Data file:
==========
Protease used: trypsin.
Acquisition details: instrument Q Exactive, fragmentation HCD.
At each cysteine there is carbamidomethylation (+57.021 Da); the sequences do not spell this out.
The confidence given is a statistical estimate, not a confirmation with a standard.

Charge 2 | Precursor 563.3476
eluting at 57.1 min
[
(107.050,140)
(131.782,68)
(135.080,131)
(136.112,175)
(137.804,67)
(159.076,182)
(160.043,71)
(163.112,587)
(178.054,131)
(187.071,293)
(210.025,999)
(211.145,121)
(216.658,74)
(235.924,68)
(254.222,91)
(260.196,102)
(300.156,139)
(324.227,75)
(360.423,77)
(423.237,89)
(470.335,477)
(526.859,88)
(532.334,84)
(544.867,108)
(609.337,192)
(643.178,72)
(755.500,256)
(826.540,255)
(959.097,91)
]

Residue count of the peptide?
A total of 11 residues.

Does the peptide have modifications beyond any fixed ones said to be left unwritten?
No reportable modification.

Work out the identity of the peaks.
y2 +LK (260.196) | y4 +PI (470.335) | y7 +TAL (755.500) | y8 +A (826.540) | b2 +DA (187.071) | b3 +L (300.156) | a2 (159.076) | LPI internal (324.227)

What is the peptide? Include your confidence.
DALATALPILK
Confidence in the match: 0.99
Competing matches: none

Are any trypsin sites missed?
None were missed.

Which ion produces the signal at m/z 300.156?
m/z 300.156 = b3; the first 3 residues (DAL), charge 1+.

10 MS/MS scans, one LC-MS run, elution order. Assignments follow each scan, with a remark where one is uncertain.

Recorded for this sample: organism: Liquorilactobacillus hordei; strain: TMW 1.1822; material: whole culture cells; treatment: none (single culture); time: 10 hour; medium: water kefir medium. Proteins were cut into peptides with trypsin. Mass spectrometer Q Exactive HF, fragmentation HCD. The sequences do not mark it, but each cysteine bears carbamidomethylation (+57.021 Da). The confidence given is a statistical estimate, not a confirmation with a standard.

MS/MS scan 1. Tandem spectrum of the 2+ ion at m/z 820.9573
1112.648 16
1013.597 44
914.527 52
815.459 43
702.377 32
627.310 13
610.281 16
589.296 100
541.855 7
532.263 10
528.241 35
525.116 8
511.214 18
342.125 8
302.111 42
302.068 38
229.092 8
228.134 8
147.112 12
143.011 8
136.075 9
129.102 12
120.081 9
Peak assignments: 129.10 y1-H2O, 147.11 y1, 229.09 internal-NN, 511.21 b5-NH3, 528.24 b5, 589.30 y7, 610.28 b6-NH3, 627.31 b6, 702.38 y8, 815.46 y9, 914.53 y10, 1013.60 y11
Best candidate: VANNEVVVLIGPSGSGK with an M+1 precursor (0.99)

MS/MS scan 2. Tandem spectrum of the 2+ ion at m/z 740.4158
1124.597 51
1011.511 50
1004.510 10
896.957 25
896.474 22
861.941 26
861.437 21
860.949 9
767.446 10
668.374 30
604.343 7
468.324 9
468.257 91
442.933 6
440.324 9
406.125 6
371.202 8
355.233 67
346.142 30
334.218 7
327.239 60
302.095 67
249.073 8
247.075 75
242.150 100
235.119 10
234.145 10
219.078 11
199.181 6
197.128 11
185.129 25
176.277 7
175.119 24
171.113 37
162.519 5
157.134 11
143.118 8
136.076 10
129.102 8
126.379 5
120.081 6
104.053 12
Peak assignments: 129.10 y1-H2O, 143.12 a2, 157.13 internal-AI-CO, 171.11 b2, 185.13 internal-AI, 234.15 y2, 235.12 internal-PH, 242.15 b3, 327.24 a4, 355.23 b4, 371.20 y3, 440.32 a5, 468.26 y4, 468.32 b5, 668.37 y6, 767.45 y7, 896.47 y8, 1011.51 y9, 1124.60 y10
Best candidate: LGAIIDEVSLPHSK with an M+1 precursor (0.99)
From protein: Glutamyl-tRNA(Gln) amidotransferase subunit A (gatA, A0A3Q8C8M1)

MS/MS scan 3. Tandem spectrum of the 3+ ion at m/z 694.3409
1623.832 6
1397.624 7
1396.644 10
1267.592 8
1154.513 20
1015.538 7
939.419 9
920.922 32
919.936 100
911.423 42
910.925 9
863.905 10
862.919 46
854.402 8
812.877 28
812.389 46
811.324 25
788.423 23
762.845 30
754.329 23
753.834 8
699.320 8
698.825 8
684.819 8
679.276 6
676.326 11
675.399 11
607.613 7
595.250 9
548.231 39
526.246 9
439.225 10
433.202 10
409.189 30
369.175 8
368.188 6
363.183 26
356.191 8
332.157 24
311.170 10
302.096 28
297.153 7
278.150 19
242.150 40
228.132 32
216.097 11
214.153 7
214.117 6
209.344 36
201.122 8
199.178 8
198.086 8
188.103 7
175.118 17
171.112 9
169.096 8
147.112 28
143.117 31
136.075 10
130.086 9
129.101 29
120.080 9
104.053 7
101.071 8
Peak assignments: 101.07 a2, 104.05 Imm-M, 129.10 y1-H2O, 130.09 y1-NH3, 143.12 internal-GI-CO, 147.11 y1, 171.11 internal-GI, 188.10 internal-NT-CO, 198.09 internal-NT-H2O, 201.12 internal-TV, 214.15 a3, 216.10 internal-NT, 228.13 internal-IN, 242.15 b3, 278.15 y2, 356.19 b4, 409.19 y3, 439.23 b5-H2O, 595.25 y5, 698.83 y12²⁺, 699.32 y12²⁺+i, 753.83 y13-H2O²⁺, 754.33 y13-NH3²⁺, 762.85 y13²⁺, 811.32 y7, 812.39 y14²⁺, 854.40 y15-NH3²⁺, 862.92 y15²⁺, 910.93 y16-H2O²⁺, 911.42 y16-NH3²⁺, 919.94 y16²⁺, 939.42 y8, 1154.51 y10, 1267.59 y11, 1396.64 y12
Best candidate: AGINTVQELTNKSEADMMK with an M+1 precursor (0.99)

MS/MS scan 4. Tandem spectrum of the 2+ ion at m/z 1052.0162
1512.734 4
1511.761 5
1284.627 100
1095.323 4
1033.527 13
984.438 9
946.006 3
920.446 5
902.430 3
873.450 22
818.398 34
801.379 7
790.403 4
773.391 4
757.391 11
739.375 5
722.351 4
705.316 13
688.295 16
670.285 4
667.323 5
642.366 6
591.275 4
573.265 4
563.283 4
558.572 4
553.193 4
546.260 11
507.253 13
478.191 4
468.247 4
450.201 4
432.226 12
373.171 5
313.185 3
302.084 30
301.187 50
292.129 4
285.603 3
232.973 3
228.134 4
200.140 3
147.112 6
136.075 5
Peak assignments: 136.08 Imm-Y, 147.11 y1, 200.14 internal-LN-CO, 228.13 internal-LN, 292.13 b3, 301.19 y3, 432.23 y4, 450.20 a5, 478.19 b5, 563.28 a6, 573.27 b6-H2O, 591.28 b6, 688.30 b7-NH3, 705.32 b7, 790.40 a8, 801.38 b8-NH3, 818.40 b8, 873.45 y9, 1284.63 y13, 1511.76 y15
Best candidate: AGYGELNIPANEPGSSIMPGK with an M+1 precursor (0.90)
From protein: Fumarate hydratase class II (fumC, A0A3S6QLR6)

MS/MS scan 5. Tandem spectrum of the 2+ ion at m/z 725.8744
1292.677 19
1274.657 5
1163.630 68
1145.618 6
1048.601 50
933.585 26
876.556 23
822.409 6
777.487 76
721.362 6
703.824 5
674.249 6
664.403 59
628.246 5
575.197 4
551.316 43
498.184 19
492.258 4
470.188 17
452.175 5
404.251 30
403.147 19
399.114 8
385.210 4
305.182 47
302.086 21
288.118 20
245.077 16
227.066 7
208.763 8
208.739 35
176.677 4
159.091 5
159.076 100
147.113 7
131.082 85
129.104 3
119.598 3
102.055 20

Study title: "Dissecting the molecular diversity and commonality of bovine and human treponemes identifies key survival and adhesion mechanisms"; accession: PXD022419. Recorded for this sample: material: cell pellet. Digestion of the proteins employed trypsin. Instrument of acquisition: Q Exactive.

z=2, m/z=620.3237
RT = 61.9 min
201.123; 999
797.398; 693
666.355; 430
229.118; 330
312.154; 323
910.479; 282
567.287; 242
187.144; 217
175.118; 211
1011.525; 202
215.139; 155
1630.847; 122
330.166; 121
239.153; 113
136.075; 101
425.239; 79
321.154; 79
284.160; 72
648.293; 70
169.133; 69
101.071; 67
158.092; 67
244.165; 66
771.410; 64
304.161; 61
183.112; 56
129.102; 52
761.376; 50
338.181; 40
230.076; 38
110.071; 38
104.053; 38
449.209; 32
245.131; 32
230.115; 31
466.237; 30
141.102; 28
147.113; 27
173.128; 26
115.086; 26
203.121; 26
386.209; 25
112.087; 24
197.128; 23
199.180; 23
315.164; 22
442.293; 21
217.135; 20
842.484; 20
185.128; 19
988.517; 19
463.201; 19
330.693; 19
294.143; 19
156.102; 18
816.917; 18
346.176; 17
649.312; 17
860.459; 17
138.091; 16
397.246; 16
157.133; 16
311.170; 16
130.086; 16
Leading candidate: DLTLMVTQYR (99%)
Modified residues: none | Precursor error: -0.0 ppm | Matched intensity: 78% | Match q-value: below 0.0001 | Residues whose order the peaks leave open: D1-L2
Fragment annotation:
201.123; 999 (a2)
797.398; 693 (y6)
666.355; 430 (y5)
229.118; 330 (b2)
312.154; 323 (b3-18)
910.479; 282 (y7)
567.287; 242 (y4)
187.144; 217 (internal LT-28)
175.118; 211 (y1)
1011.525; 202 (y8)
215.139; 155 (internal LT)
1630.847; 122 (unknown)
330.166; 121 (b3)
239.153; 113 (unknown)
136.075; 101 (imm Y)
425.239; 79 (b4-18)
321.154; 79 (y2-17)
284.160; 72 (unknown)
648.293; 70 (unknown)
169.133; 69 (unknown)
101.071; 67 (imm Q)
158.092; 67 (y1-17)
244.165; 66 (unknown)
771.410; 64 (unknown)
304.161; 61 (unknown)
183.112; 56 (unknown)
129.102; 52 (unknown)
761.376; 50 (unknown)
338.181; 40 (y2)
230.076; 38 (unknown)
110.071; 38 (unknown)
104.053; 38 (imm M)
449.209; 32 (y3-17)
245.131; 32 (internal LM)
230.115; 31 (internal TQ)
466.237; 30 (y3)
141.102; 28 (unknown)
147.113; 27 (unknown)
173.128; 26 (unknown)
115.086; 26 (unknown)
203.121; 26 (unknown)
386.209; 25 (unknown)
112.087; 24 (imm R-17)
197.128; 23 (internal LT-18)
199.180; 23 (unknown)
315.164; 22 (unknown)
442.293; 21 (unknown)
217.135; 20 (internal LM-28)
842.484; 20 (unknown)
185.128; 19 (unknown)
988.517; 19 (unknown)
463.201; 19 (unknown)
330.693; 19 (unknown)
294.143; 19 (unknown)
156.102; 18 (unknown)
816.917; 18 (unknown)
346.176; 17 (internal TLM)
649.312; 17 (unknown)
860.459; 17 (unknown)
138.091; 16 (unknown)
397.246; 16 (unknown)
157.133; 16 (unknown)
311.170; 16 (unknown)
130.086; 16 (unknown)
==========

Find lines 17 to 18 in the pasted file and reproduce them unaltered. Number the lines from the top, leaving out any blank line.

(187.071,293)
(210.025,999)